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Antonio Carter
Antonio Carter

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Creating a Content/Entertainment Tracking App with React

I've just wrapped up my latest project: a content tracking application that used React, Redux, and a Rails API to persist the user-inputted data. The objective of this project was to create a single-page application using these technologies. Here is a link to the frontend repository as well as the backend repository. To try out the application yourself, simply clone both repositories to your machine, run bundle install, start the rails server with rails s, and run npm install && start on the frontend.

Project Planning

I decided to go with a content/entertainment tracking app because it was similar to previous projects and would allow me to focus on how the technologies differed/improved. I started by brainstorming how I wanted to set up my backend (mainly what the models would look like). While outlining my backend, I was also thinking about the components that I was going to have in my React app. I came up with a rough list, as well as a sketch on how I wanted them to look on the page. Since I was using Redux to manage the state of my application, I also thought about which components I was going to have to connect to the store and how.


To create the rails backend, I created a new rails project using the --api flag. I used the resource generator to create the skeleton of what I needed to handle content and reviews in rails. To protect the data on the server side, I added validations to both my Content and Review models. For example, used a method to persist content titles and types in title case. For reviews, I used a validation to make sure that the rating was between 1 and 5. In thinking about the future fetch request I was going to send to my backend to retrieve my seed data, I used the Active Model Serializers gem to send my object associations in JSON. I later removed the associations but I'll talk about this later.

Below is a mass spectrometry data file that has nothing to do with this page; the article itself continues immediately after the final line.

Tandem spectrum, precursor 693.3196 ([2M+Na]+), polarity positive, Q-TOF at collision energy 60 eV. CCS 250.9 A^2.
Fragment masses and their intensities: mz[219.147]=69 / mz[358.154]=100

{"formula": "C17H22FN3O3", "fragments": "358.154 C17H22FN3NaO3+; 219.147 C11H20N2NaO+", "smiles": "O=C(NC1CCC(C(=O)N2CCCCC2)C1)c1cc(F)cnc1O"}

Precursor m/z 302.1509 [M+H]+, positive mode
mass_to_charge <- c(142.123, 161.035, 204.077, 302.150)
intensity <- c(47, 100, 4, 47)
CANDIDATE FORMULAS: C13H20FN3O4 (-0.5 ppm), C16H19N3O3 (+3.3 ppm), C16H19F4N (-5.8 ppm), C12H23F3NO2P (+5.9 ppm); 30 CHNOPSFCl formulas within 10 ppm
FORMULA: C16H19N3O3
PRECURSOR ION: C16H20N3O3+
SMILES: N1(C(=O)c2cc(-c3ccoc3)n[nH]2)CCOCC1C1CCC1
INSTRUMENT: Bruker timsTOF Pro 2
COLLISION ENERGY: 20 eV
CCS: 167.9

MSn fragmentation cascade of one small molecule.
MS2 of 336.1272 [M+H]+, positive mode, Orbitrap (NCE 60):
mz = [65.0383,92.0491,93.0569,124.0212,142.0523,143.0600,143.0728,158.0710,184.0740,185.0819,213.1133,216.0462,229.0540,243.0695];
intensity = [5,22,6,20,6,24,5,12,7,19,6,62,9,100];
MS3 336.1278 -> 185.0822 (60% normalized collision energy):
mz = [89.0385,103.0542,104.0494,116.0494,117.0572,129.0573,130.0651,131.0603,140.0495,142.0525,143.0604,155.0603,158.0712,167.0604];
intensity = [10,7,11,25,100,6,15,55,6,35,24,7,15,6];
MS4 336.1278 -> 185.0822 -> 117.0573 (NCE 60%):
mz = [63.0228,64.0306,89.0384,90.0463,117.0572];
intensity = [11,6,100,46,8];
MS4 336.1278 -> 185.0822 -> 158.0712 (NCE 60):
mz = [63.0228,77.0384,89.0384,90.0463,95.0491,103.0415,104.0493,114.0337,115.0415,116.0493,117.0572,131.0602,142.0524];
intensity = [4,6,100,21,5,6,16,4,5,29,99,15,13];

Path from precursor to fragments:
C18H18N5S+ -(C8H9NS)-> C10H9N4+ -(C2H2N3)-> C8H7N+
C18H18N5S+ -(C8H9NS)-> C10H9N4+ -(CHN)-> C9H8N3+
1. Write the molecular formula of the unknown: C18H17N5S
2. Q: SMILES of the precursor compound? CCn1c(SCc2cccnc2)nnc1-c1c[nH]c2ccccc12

After wrapping up my backend, I created my frontend application using create-react-app. First, I installed the majority of the libraries I needed for this project: Redux, React-Router, and Redux-Thunk. Then, I focused on building my actions, reducer, and dispatch since this part was the trickiest for me. Initially I attempted to normalize my database structure in my Redux store however I found that my new state objects weren't being created properly. I then decided to separate my reducer and actions and use the combineReducers method from Redux. I used hooks where I could because I found they made the process easier; I even added the react-hook-form library to render both forms in my application. I had separate components for my About page, the Nav Bar, Content List, Content, Review List, Review, and a component for each of the forms. This was a single-page application but I still tried to stick to RESTful routing where it made sense. I used react-router to mimic this convention on the client side. For example, clicking on the New Review link under one of the content would take you to "/contents/1/review/new". I usually waited to test my app's functionality after I completed all of the pieces that were needed to complete a particular action.

Roadblocks and Struggles

While programming this application, I ran into a few roadblocks that left me stumped. I used a combination of my notes, official documentation, and Google to resolve the problems I ran into. For example, after having a hard time organizing my store, I used the combineReducers function from Redux. After I fetched my data, I was having a hard time adding it to the store until I realized that I was misusing the spread operator. Having the backend open whenever I made calls to my rails API was incredibly informative when I was testing my GET, POST, and DELETE calls. Moving forward, I hope to clean up the presentation of the app. I'd like to try using a UI library that could help it look more presentable than the minimal CSS I've added.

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